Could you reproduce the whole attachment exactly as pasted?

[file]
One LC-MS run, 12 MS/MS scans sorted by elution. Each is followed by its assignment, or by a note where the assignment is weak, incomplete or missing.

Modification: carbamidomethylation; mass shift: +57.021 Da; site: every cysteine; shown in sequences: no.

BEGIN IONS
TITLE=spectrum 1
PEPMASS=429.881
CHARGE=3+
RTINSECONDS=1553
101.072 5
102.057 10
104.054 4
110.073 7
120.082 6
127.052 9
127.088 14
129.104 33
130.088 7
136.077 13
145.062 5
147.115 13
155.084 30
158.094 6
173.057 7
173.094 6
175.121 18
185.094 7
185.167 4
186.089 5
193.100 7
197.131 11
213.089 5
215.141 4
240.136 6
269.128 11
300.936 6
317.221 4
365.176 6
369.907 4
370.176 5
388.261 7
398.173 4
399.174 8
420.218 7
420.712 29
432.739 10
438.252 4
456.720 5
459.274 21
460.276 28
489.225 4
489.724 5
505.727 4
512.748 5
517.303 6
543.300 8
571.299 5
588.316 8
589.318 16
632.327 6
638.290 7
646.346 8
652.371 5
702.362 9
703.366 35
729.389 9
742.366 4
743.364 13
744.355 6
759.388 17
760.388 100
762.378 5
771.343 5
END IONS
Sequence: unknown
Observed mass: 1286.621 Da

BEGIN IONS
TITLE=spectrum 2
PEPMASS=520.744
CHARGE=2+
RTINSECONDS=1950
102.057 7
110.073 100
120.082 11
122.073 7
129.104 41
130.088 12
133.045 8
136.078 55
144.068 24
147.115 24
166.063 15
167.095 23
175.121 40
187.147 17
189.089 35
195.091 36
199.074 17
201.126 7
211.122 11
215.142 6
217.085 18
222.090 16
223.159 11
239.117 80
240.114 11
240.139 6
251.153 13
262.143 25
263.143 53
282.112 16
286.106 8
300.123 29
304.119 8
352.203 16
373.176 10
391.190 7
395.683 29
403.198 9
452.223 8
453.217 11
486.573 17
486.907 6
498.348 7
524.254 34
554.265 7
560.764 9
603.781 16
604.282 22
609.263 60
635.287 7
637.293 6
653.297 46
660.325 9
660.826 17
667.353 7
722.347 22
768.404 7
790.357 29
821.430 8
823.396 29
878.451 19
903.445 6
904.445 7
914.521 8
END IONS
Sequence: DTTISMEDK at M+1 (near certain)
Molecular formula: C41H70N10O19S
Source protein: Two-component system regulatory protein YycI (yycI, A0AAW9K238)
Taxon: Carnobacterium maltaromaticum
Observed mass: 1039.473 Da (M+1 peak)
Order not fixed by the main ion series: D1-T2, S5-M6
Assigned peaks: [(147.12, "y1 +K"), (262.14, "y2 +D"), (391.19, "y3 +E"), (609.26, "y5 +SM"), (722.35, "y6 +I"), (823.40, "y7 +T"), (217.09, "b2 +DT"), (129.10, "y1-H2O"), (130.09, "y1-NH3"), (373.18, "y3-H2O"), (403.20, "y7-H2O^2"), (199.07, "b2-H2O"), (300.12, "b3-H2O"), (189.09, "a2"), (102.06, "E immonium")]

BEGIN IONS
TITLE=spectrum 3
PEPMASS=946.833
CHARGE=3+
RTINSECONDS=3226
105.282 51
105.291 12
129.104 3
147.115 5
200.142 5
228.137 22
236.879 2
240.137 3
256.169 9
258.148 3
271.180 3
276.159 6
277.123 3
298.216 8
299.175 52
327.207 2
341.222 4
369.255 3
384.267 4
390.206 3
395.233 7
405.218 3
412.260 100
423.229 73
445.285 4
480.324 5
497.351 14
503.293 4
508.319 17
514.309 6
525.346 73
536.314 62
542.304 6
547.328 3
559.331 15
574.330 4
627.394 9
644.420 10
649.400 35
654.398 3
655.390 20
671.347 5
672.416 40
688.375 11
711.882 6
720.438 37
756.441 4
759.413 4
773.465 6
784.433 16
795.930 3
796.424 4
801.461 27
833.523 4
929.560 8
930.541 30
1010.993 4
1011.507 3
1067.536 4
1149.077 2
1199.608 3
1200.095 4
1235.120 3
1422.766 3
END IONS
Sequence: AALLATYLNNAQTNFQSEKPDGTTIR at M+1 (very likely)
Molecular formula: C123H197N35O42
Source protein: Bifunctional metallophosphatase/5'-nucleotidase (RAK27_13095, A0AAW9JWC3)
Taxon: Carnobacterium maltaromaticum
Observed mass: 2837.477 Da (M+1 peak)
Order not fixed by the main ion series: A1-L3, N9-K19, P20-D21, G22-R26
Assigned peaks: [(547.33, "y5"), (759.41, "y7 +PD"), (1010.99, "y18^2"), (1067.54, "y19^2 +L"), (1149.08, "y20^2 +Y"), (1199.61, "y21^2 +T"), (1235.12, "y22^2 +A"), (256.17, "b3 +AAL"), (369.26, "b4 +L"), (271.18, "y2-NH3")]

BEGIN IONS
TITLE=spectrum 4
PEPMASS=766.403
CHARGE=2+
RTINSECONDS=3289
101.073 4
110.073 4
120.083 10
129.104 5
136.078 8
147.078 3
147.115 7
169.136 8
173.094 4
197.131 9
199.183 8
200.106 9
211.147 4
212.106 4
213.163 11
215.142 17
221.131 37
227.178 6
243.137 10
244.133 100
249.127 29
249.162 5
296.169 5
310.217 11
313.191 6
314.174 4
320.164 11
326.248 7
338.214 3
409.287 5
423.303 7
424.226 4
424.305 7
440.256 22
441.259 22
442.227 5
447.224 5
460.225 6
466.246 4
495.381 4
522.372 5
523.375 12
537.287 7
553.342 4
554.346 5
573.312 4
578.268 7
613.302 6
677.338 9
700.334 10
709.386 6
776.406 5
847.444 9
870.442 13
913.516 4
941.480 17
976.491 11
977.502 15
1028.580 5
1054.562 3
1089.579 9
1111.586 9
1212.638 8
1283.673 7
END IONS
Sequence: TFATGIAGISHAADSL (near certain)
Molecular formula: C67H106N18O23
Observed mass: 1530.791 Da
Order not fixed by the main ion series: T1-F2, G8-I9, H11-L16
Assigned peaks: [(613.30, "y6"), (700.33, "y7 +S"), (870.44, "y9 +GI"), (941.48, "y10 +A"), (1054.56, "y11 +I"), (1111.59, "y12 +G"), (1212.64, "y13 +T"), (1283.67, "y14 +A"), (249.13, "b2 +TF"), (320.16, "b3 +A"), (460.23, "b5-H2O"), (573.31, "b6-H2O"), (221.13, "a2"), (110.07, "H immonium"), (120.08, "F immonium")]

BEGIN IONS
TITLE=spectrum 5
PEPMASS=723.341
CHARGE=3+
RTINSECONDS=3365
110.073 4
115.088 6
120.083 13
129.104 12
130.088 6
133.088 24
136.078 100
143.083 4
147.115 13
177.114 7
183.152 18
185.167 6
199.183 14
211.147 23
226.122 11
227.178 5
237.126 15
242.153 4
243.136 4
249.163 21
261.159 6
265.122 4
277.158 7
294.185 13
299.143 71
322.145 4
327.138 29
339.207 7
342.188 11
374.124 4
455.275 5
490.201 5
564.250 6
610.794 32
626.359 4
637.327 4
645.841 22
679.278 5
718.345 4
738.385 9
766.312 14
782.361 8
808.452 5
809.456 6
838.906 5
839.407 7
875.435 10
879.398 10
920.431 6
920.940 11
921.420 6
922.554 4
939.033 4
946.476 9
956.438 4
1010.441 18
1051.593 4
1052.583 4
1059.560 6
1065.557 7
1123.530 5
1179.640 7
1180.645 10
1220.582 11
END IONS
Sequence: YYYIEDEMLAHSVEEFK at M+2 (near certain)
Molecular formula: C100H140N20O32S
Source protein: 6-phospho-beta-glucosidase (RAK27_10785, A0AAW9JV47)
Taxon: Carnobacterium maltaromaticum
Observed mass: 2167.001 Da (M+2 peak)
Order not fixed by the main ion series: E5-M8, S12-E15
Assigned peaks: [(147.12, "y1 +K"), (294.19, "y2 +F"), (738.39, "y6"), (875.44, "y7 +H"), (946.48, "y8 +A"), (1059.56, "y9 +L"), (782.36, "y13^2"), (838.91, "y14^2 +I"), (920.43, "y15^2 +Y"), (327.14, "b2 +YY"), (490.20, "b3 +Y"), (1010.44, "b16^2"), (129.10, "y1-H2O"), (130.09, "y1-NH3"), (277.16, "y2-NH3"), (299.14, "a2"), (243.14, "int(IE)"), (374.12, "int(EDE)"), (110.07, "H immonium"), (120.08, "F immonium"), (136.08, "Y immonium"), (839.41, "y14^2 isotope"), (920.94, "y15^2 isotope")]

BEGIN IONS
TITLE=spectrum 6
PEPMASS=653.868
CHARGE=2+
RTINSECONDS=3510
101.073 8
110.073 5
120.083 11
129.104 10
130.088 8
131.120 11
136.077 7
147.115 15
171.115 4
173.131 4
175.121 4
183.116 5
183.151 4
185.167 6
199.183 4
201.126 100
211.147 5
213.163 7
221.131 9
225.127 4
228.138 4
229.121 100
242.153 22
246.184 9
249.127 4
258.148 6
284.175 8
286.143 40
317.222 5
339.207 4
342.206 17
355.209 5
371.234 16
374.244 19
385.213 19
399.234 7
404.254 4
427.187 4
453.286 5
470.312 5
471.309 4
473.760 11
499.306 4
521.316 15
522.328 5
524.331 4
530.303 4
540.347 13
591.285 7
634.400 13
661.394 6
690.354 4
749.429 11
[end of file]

One LC-MS run, 12 MS/MS scans sorted by elution. Each is followed by its assignment, or by a note where the assignment is weak, incomplete or missing.

Modification: carbamidomethylation; mass shift: +57.021 Da; site: every cysteine; shown in sequences: no.

BEGIN IONS
TITLE=spectrum 1
PEPMASS=429.881
CHARGE=3+
RTINSECONDS=1553
101.072 5
102.057 10
104.054 4
110.073 7
120.082 6
127.052 9
127.088 14
129.104 33
130.088 7
136.077 13
145.062 5
147.115 13
155.084 30
158.094 6
173.057 7
173.094 6
175.121 18
185.094 7
185.167 4
186.089 5
193.100 7
197.131 11
213.089 5
215.141 4
240.136 6
269.128 11
300.936 6
317.221 4
365.176 6
369.907 4
370.176 5
388.261 7
398.173 4
399.174 8
420.218 7
420.712 29
432.739 10
438.252 4
456.720 5
459.274 21
460.276 28
489.225 4
489.724 5
505.727 4
512.748 5
517.303 6
543.300 8
571.299 5
588.316 8
589.318 16
632.327 6
638.290 7
646.346 8
652.371 5
702.362 9
703.366 35
729.389 9
742.366 4
743.364 13
744.355 6
759.388 17
760.388 100
762.378 5
771.343 5
END IONS
Sequence: unknown
Observed mass: 1286.621 Da

BEGIN IONS
TITLE=spectrum 2
PEPMASS=520.744
CHARGE=2+
RTINSECONDS=1950
102.057 7
110.073 100
120.082 11
122.073 7
129.104 41
130.088 12
133.045 8
136.078 55
144.068 24
147.115 24
166.063 15
167.095 23
175.121 40
187.147 17
189.089 35
195.091 36
199.074 17
201.126 7
211.122 11
215.142 6
217.085 18
222.090 16
223.159 11
239.117 80
240.114 11
240.139 6
251.153 13
262.143 25
263.143 53
282.112 16
286.106 8
300.123 29
304.119 8
352.203 16
373.176 10
391.190 7
395.683 29
403.198 9
452.223 8
453.217 11
486.573 17
486.907 6
498.348 7
524.254 34
554.265 7
560.764 9
603.781 16
604.282 22
609.263 60
635.287 7
637.293 6
653.297 46
660.325 9
660.826 17
667.353 7
722.347 22
768.404 7
790.357 29
821.430 8
823.396 29
878.451 19
903.445 6
904.445 7
914.521 8
END IONS
Sequence: DTTISMEDK at M+1 (near certain)
Molecular formula: C41H70N10O19S
Source protein: Two-component system regulatory protein YycI (yycI, A0AAW9K238)
Taxon: Carnobacterium maltaromaticum
Observed mass: 1039.473 Da (M+1 peak)
Order not fixed by the main ion series: D1-T2, S5-M6
Assigned peaks: [(147.12, "y1 +K"), (262.14, "y2 +D"), (391.19, "y3 +E"), (609.26, "y5 +SM"), (722.35, "y6 +I"), (823.40, "y7 +T"), (217.09, "b2 +DT"), (129.10, "y1-H2O"), (130.09, "y1-NH3"), (373.18, "y3-H2O"), (403.20, "y7-H2O^2"), (199.07, "b2-H2O"), (300.12, "b3-H2O"), (189.09, "a2"), (102.06, "E immonium")]

BEGIN IONS
TITLE=spectrum 3
PEPMASS=946.833
CHARGE=3+
RTINSECONDS=3226
105.282 51
105.291 12
129.104 3
147.115 5
200.142 5
228.137 22
236.879 2
240.137 3
256.169 9
258.148 3
271.180 3
276.159 6
277.123 3
298.216 8
299.175 52
327.207 2
341.222 4
369.255 3
384.267 4
390.206 3
395.233 7
405.218 3
412.260 100
423.229 73
445.285 4
480.324 5
497.351 14
503.293 4
508.319 17
514.309 6
525.346 73
536.314 62
542.304 6
547.328 3
559.331 15
574.330 4
627.394 9
644.420 10
649.400 35
654.398 3
655.390 20
671.347 5
672.416 40
688.375 11
711.882 6
720.438 37
756.441 4
759.413 4
773.465 6
784.433 16
795.930 3
796.424 4
801.461 27
833.523 4
929.560 8
930.541 30
1010.993 4
1011.507 3
1067.536 4
1149.077 2
1199.608 3
1200.095 4
1235.120 3
1422.766 3
END IONS
Sequence: AALLATYLNNAQTNFQSEKPDGTTIR at M+1 (very likely)
Molecular formula: C123H197N35O42
Source protein: Bifunctional metallophosphatase/5'-nucleotidase (RAK27_13095, A0AAW9JWC3)
Taxon: Carnobacterium maltaromaticum
Observed mass: 2837.477 Da (M+1 peak)
Order not fixed by the main ion series: A1-L3, N9-K19, P20-D21, G22-R26
Assigned peaks: [(547.33, "y5"), (759.41, "y7 +PD"), (1010.99, "y18^2"), (1067.54, "y19^2 +L"), (1149.08, "y20^2 +Y"), (1199.61, "y21^2 +T"), (1235.12, "y22^2 +A"), (256.17, "b3 +AAL"), (369.26, "b4 +L"), (271.18, "y2-NH3")]

BEGIN IONS
TITLE=spectrum 4
PEPMASS=766.403
CHARGE=2+
RTINSECONDS=3289
101.073 4
110.073 4
120.083 10
129.104 5
136.078 8
147.078 3
147.115 7
169.136 8
173.094 4
197.131 9
199.183 8
200.106 9
211.147 4
212.106 4
213.163 11
215.142 17
221.131 37
227.178 6
243.137 10
244.133 100
249.127 29
249.162 5
296.169 5
310.217 11
313.191 6
314.174 4
320.164 11
326.248 7
338.214 3
409.287 5
423.303 7
424.226 4
424.305 7
440.256 22
441.259 22
442.227 5
447.224 5
460.225 6
466.246 4
495.381 4
522.372 5
523.375 12
537.287 7
553.342 4
554.346 5
573.312 4
578.268 7
613.302 6
677.338 9
700.334 10
709.386 6
776.406 5
847.444 9
870.442 13
913.516 4
941.480 17
976.491 11
977.502 15
1028.580 5
1054.562 3
1089.579 9
1111.586 9
1212.638 8
1283.673 7
END IONS
Sequence: TFATGIAGISHAADSL (near certain)
Molecular formula: C67H106N18O23
Observed mass: 1530.791 Da
Order not fixed by the main ion series: T1-F2, G8-I9, H11-L16
Assigned peaks: [(613.30, "y6"), (700.33, "y7 +S"), (870.44, "y9 +GI"), (941.48, "y10 +A"), (1054.56, "y11 +I"), (1111.59, "y12 +G"), (1212.64, "y13 +T"), (1283.67, "y14 +A"), (249.13, "b2 +TF"), (320.16, "b3 +A"), (460.23, "b5-H2O"), (573.31, "b6-H2O"), (221.13, "a2"), (110.07, "H immonium"), (120.08, "F immonium")]

BEGIN IONS
TITLE=spectrum 5
PEPMASS=723.341
CHARGE=3+
RTINSECONDS=3365
110.073 4
115.088 6
120.083 13
129.104 12
130.088 6
133.088 24
136.078 100
143.083 4
147.115 13
177.114 7
183.152 18
185.167 6
199.183 14
211.147 23
226.122 11
227.178 5
237.126 15
242.153 4
243.136 4
249.163 21
261.159 6
265.122 4
277.158 7
294.185 13
299.143 71
322.145 4
327.138 29
339.207 7
342.188 11
374.124 4
455.275 5
490.201 5
564.250 6
610.794 32
626.359 4
637.327 4
645.841 22
679.278 5
718.345 4
738.385 9
766.312 14
782.361 8
808.452 5
809.456 6
838.906 5
839.407 7
875.435 10
879.398 10
920.431 6
920.940 11
921.420 6
922.554 4
939.033 4
946.476 9
956.438 4
1010.441 18
1051.593 4
1052.583 4
1059.560 6
1065.557 7
1123.530 5
1179.640 7
1180.645 10
1220.582 11
END IONS
Sequence: YYYIEDEMLAHSVEEFK at M+2 (near certain)
Molecular formula: C100H140N20O32S
Source protein: 6-phospho-beta-glucosidase (RAK27_10785, A0AAW9JV47)
Taxon: Carnobacterium maltaromaticum
Observed mass: 2167.001 Da (M+2 peak)
Order not fixed by the main ion series: E5-M8, S12-E15
Assigned peaks: [(147.12, "y1 +K"), (294.19, "y2 +F"), (738.39, "y6"), (875.44, "y7 +H"), (946.48, "y8 +A"), (1059.56, "y9 +L"), (782.36, "y13^2"), (838.91, "y14^2 +I"), (920.43, "y15^2 +Y"), (327.14, "b2 +YY"), (490.20, "b3 +Y"), (1010.44, "b16^2"), (129.10, "y1-H2O"), (130.09, "y1-NH3"), (277.16, "y2-NH3"), (299.14, "a2"), (243.14, "int(IE)"), (374.12, "int(EDE)"), (110.07, "H immonium"), (120.08, "F immonium"), (136.08, "Y immonium"), (839.41, "y14^2 isotope"), (920.94, "y15^2 isotope")]

BEGIN IONS
TITLE=spectrum 6
PEPMASS=653.868
CHARGE=2+
RTINSECONDS=3510
101.073 8
110.073 5
120.083 11
129.104 10
130.088 8
131.120 11
136.077 7
147.115 15
171.115 4
173.131 4
175.121 4
183.116 5
183.151 4
185.167 6
199.183 4
201.126 100
211.147 5
213.163 7
221.131 9
225.127 4
228.138 4
229.121 100
242.153 22
246.184 9
249.127 4
258.148 6
284.175 8
286.143 40
317.222 5
339.207 4
342.206 17
355.209 5
371.234 16
374.244 19
385.213 19
399.234 7
404.254 4
427.187 4
453.286 5
470.312 5
471.309 4
473.760 11
499.306 4
521.316 15
522.328 5
524.331 4
530.303 4
540.347 13
591.285 7
634.400 13
661.394 6
690.354 4
749.429 11